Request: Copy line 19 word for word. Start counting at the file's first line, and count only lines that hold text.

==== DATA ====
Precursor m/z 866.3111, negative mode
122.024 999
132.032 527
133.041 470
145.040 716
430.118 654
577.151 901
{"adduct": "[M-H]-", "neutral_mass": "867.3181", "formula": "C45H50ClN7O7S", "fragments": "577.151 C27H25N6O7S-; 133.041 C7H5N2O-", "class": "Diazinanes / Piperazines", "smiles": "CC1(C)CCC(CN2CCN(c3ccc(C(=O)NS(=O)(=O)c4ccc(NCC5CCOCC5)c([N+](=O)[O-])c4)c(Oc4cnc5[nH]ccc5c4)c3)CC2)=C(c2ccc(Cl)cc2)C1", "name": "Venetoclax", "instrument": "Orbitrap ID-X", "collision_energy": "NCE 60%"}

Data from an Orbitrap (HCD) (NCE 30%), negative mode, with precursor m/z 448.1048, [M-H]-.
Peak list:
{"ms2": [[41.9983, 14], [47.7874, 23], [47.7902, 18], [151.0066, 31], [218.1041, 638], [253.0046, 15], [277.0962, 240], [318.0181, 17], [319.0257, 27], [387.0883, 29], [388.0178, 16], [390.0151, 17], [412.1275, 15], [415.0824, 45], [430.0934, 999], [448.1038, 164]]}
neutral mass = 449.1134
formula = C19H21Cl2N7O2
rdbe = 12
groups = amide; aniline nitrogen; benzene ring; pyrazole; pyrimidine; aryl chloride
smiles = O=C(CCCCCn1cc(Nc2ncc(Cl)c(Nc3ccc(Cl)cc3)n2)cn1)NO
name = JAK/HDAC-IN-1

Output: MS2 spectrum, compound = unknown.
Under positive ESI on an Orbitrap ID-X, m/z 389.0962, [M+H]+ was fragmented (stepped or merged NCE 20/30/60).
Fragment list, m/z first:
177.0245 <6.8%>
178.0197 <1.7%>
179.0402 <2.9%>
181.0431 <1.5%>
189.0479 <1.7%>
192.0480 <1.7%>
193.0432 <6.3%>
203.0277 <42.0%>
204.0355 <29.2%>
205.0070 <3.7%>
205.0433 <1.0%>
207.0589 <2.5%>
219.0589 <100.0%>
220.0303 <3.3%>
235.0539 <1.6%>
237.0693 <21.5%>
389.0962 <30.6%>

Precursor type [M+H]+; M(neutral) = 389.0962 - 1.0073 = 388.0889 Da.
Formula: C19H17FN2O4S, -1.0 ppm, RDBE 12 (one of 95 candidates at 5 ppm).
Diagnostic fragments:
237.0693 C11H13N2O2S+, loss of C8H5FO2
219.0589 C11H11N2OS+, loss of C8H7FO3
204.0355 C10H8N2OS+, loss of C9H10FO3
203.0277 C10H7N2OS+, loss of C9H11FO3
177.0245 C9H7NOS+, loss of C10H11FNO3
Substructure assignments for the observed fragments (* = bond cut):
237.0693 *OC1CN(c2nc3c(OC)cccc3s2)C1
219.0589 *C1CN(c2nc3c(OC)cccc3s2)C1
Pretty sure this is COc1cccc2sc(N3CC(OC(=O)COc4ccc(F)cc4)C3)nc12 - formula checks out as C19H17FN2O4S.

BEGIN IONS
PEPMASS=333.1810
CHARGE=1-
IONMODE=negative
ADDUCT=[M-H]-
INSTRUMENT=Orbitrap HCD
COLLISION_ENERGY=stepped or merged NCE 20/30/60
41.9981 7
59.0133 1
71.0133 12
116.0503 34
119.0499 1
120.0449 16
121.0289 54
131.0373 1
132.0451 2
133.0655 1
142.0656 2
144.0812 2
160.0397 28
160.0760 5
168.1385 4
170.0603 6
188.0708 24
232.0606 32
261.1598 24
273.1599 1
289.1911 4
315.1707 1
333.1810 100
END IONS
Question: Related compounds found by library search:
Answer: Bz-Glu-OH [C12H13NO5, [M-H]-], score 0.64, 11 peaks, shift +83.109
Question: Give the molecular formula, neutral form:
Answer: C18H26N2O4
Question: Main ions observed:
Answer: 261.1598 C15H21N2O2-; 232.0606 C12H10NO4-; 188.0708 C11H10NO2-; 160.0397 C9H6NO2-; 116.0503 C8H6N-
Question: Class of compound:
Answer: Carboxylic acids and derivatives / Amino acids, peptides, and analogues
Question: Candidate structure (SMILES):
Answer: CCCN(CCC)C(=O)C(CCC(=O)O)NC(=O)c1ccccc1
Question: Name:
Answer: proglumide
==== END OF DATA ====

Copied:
Under positive ESI on an Orbitrap ID-X, m/z 389.0962, [M+H]+ was fragmented (stepped or merged NCE 20/30/60).